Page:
Briefly, InMed has identified the specific gene sequences from the cannabis plant that encode the instructions to make specific enzymes for cannabinoids and subsequently transplanted these genes into the bacterium E. coli. This intervention converts the bacterium into a manufacturing engine that produces large quantities of the target cannabinoid on demand. This development provides an opportunity for industrial-scale manufacturing of naturally occurring cannabinoids, and we believe that it is a significant improvement over existing manufacturing platforms such as direct extraction from cannabis plants.
Direct extraction of minor cannabinoids is quite cumbersome, time-consuming, and low yielding for any but a few major cannabinoids such as THC and CBD. The use of microorganisms for manufacturing cannabinoids eliminates the process of planting, growing, harvesting, extracting, and purifying. There are also economic and environmental savings such as substantially reduced resource requirements (water, electricity, manpower). Furthermore, the growing process has several hard-to-remove impurities (for example, pesticides), potentially presenting significant safety issues. As with all crops, yield fluctuations present an additional risk. Only a few of the 90+ cannabinoids can be extracted from the plant in sufficient quantities to make that process economically viable.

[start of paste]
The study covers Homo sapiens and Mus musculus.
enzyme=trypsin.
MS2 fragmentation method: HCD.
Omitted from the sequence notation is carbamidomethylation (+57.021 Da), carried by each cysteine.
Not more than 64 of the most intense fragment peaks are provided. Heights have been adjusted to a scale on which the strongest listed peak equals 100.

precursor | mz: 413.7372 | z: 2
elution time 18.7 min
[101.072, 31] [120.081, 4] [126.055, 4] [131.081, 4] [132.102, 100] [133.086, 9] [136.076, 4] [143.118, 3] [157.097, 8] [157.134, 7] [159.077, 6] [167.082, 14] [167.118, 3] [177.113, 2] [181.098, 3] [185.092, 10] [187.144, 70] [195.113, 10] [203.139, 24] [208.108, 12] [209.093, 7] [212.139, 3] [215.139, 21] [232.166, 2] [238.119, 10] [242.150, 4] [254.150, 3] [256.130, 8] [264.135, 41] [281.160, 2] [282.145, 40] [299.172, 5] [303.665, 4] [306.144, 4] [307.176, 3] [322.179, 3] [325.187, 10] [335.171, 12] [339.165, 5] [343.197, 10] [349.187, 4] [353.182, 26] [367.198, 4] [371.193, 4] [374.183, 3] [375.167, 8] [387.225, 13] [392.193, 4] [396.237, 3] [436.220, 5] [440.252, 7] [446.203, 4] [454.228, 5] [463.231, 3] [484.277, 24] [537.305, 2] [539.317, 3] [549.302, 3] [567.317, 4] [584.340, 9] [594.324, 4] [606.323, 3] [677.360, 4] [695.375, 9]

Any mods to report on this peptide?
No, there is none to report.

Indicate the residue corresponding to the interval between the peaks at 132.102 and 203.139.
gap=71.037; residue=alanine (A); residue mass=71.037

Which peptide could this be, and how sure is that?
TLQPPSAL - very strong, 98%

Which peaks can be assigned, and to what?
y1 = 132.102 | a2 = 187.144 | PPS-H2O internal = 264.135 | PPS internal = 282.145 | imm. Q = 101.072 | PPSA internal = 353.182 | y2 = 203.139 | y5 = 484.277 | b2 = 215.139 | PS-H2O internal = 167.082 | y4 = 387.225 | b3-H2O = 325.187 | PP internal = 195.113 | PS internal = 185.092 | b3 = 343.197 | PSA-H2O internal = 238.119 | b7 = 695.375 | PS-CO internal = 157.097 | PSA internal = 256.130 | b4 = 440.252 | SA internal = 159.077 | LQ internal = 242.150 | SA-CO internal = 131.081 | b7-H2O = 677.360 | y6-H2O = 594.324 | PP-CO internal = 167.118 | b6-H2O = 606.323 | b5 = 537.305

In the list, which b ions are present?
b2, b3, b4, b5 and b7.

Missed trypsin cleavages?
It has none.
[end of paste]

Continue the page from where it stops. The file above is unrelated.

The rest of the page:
Researching these cannabinoids will lead to the creation of new biosynthetic pathways, which will lead to the commercial scale production of minor cannabinoids. That, in turn, will open up investigations for therapeutic uses against other diseases which can be used by InMed as well as collaborating companies and partners.
InMed has had several press releases recently, including a research agreement with the National Research Council of Canada for the biofermentation development and scale-up processes for cannabinoid biosynthesis in E.coli (1). Can you tell us about this agreement and the work related to it? Will any of this research be applicable to other countries?
Blacher: The recent research agreement with the National Research Council (NRC) of Canada for the biofermentation development and scale-up processes for cannabinoid biosynthesis in E. Coli will help InMed define specific process parameters to improve fermentation scale and product yield needed to maximize the commercial potential of proprietary E.coli-based cannabinoid biosynthesis systems. E. coli is uniquely suited to produce these molecules; it outperforms traditional systems such as yeast and is able to produce these molecules in high volumes.
This work is the natural progression of several years' experience in designing cannabinoid-specific gene vectors at the University of British Columbia and is the next step in reaching our goal of establishing a leadership position in the field of cannabinoid biosynthesis. The research we conduct with the NRC will enable our plans to be a global leader in the R&D and commercialization of cannabinoid-based prescription medicines.
Do you anticipate more research agreements with any other parties?
Blacher: InMed’s R&D collaborations are global in scale. We engage research organizations in North America, Europe, and Israel. We plan to continue to identify the best partners, wherever they are located, to optimally develop our technologies.
Where do you think InMed is going to be in one year?
Blacher: We’re hoping to make two exceptional accomplishments: